Jay Z's heralded entry into the music-streaming industry is finally here. Joined on stage by some of the top names in music—including wife Beyoncé, Madonna, Jason Aldean, Nicki Minaj and Daft Punk—the hip-hop entrepreneur and his partners signed a document on Monday in New York City, affirming their dedication to saving the music industry through the platform Tidal.
While Tidal first launched in 2014, Monday night's event marked the official relaunch under Jay Z's ownership.
"One of the things that sets us aside from a tech company that's selling advertisement or selling hardware is that they're writing the story for us," Jay Z explained in a promotional video. "We need to write the story for ourselves."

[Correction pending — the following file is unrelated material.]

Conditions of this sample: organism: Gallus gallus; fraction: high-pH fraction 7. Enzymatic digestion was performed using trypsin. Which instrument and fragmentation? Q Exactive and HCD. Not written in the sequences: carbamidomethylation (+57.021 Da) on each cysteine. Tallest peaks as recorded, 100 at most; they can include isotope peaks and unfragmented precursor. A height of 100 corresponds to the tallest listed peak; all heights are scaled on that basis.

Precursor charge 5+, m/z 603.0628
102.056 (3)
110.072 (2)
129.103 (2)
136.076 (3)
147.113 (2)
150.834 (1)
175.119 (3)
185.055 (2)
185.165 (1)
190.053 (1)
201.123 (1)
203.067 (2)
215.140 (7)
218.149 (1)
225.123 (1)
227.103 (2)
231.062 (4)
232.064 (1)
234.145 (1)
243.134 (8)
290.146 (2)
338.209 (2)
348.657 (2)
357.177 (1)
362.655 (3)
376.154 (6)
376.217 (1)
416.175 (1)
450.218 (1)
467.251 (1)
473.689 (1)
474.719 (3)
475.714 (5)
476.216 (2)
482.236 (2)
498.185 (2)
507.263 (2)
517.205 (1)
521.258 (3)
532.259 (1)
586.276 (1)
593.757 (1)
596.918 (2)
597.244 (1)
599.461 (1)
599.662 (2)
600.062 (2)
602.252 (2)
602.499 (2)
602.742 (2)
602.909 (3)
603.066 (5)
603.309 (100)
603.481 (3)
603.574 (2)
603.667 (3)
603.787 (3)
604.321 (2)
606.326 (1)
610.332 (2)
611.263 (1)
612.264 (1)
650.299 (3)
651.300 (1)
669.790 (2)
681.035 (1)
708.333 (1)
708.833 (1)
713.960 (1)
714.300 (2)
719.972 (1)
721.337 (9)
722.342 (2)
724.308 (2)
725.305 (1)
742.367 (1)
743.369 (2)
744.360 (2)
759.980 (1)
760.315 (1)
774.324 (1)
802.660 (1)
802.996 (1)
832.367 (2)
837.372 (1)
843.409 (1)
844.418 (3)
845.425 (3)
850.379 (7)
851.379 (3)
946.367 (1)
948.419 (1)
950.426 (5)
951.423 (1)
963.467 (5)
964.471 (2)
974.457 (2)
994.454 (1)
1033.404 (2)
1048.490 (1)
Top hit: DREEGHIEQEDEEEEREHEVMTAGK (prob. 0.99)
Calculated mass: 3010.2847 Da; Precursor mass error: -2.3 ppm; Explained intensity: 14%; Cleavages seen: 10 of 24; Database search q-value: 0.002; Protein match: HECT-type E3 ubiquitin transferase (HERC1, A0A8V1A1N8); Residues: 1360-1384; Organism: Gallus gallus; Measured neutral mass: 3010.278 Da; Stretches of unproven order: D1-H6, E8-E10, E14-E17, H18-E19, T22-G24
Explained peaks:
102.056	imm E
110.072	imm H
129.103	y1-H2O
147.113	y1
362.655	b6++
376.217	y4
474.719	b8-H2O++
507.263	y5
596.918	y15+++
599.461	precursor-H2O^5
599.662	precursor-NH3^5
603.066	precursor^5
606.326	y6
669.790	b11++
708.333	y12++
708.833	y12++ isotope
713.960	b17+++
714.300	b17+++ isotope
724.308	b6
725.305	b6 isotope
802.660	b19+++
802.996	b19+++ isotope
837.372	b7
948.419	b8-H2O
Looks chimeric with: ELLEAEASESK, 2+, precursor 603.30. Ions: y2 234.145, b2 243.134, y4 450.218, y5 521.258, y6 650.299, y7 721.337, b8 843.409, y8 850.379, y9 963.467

The Tidal service promises to provide higher quality audio files for subscribers, which Billboard reports will be at four times the bit rate of its competitors. Currently, it has 25 million music tracks and more than 75,000 music videos.
At a time when so many musicians, record companies and music publishers are having problems with what they claim is a low payout from streaming services like on-demand platforms such as Spotify or digital radio companies like Pandora, Tidal is built on the belief that it can save the music industry because it will operate with artists in mind, considering it is owned by artists.
Jay Z purchased Tidal for a reported $56.2 million in January. It then integrated with Norwegian music platform WiMP on March 23.
For those hoping the New York event would provide more answers about Tidal, sorry, not many details were revealed. While no musicians have pulled their content off Spotify, Pandora or similar services in favor of the relaunched platform, Tidal-exclusive content seems possible. And with top musicians, including streaming dissidents like Taylor Swift and Aldean, pledging their support, it may be something to watch.